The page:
Perth: Australia opener Usman Khawaja has called for the national selectors to prefer class over form while picking next Test opener, post the retirement of David Warner from the format. Warner had earlier said about his wish to end his Test career when Australia face Pakistan in the third and final game of the series at the SCG in January 2024.
The veteran left-handed opener has been named in Australia’s 14-player squad for the first Test against Pakistan at the Optus Stadium in Perth, beginning from December 14. As of now, Cameron Bancroft, Matthew Renshaw and Marcus Harris are the leading contenders for the role post Warner’s retirement.
“To be honest, it (who my next opening partner is) doesn’t really matter to me, genuinely. Whoever the selectors are going to pick, they’re going to pick because they think they’re the best for the role. I don’t even believe in the ‘bat-off’ people are talking about right now. I think it (the decision) is going to come to a lot more than that.”
“You can’t pick teams on form. You’ve got to pick teams on who you think the best player is. If we pick teams on form, the Australian team would be changing every second week, so you just can’t do that. Class is always permanent. Form is always temporary. It will be interesting to see which way they go. I actually don’t know,” said Khawaja on SEN Radio.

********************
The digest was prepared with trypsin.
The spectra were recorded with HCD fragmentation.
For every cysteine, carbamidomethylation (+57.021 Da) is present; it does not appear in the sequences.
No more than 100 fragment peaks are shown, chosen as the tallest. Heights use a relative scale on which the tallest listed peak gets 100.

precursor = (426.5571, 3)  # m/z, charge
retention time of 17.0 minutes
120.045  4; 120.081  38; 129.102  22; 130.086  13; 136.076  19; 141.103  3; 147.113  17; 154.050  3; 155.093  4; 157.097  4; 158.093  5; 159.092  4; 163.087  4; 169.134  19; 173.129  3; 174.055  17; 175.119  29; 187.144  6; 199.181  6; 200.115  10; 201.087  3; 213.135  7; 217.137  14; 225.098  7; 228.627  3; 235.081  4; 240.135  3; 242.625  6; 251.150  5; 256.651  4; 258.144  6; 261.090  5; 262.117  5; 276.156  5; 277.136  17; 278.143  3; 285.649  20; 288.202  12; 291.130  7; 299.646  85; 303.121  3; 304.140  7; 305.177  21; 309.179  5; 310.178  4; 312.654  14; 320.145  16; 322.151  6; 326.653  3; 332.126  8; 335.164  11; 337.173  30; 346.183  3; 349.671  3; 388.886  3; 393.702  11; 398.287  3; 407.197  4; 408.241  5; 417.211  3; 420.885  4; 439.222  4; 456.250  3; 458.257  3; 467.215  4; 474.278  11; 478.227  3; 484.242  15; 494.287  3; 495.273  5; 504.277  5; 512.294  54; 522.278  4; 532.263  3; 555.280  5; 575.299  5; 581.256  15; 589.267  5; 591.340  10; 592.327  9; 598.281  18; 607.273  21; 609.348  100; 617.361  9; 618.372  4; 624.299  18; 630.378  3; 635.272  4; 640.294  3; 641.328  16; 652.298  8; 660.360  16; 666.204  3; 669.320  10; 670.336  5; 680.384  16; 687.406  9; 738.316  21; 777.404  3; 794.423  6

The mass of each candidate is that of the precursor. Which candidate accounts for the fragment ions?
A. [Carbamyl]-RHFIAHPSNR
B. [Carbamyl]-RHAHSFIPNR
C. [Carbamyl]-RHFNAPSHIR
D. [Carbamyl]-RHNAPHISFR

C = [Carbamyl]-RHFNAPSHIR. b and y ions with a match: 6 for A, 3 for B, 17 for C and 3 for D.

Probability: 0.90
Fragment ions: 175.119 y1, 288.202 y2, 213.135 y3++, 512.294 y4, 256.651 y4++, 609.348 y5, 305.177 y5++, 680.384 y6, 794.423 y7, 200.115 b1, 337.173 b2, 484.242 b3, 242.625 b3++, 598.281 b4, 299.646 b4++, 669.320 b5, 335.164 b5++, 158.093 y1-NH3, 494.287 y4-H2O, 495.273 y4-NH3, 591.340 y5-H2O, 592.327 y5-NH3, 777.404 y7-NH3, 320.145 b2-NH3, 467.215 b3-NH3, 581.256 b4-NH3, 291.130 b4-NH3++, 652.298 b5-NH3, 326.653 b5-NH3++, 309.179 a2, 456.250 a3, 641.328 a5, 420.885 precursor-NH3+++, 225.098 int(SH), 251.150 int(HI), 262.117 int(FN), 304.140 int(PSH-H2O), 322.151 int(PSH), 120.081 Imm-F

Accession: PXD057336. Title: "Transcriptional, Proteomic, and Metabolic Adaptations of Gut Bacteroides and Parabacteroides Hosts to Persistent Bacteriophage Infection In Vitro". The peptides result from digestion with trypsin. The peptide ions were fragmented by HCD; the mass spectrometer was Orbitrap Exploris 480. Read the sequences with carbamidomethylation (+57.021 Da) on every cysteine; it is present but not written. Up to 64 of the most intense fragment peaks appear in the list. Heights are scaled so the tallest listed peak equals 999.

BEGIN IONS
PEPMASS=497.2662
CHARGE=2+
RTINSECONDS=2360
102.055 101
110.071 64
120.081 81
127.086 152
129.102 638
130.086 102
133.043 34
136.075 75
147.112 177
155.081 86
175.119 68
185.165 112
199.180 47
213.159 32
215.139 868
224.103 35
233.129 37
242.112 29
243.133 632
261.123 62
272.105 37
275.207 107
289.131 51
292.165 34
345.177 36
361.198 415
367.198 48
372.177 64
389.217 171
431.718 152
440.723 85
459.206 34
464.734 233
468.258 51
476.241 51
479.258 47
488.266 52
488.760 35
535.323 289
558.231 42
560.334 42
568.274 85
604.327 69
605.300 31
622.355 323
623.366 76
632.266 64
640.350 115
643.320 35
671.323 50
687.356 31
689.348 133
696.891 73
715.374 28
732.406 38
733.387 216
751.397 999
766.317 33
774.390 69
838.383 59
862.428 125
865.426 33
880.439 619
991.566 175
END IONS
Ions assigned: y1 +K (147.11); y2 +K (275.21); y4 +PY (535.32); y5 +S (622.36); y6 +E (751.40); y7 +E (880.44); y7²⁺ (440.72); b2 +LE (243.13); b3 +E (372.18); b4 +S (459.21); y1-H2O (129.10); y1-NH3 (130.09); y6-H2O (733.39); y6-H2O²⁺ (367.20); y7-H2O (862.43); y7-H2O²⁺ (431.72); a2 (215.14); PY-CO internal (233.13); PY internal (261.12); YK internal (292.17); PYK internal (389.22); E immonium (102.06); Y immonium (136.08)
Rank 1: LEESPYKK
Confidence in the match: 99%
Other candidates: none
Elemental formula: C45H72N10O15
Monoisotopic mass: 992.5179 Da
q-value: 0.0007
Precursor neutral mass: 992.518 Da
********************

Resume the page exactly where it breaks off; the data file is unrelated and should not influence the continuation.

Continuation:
He further conceded that runs at First-Class level do play into how players are selected, but believes the likes of Bancroft, Renshaw and Harris have done enough for selection. “I think it (making runs) does (play into it). But I think if you go a bit further back for the last five years, all of the guys that are in contention would have scored a truckload of runs. It would be very similar. It just depends on how big a sample size you want to make it.”
Khawaja also revealed that he’s mostly talking to Warner about a game of golf rather than discussing cricket things ahead of Tests against Pakistan. “I always text Davey. But I think we were mostly talking about where we were going to play golf when we were in Perth. (My handicap) could be less. I just need to play more. I’ve negotiated (with the wife) to play once a week. I think that’s good enough.”